BELGRADE — The transfer station closed three hours early Saturday after someone dumping garbage backed a pickup truck into the trash hopper but avoided injury.

Few details were available Saturday afternoon, but Fire Chief Daniel MacKenzie said the truck’s diver wasn’t hurt and he was out of the truck before first responders got to the scene around noon Saturday.

MacKenzie said he didn’t know the man’s name or why the truck went into the hopper, because he didn’t interview him.

“I don’t think he really knows what happened,” MacKenzie said.

MacKenzie also said he didn’t know how the man got out of the truck.

At the scene, station manager Ken Scheno said he didn’t want to comment on the incident.


“I’ll tell you what I’m telling every other Belgrade resident,” he said. “We’re closed. Someone backed a pickup truck into the hopper.”

The truck, which was loaded onto a flatbed tow truck, was a late-model maroon Ford F150 extended cab pickup with Massachusetts license plates. It had scratches on the cab roof and on the outside of the truck bed, as well as minor dents in the back of the truck bed and tailgate.

Scheno said the transfer station will be open Tuesday for residents who weren’t able to dump their trash Saturday. He said he also would be there Monday.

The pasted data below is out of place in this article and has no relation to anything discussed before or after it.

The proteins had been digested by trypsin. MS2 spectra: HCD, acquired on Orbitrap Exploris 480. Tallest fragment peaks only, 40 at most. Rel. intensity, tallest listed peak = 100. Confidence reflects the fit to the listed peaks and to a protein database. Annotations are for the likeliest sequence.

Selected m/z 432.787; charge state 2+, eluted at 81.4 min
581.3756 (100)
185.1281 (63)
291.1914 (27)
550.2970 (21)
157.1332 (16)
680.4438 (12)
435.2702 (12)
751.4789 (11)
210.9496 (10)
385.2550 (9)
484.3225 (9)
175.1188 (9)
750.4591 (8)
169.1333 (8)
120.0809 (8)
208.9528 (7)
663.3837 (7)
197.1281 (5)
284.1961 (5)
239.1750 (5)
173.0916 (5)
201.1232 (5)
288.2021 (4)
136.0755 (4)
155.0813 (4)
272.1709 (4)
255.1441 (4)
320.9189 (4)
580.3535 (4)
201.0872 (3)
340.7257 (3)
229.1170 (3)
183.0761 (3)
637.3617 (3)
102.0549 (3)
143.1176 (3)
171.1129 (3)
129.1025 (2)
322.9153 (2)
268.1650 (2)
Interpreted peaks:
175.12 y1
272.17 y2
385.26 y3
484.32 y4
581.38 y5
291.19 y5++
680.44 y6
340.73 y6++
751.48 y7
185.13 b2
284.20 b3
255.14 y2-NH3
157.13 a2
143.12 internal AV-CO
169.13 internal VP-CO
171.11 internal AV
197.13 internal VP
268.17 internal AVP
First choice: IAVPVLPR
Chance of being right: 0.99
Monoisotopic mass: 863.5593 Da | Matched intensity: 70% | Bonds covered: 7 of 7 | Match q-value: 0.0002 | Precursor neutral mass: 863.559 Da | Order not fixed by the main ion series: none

The station is normally open 11 a.m. to 7 p.m. Wednesday, 11 a.m. to 5 p.m. Thursday and 7 a.m. to 3 p.m. Saturday. As 3 o’clock approached Saturday afternoon, a worker turned away a steady stream of residents and summer visitors with cars and trucks loaded with garbage and recyclables.

The garbage hopper is a ground-level stainless steel pit, about 10 feet deep with sides that slant inward to a hole in the bottom. Garbage thrown into the hopper slides down the sides into the hole, where a block of steel with 1,800 pounds of pressure pushes the garbage into a dumpster parked behind the hopper.

It is surrounded by a wall about 3 feet high on the outside, where residents pull up and toss garbage in, but one side is open, barred by a chain, a bar and a curb a few inches high, where pickup and garbage trucks back in to dump larger loads.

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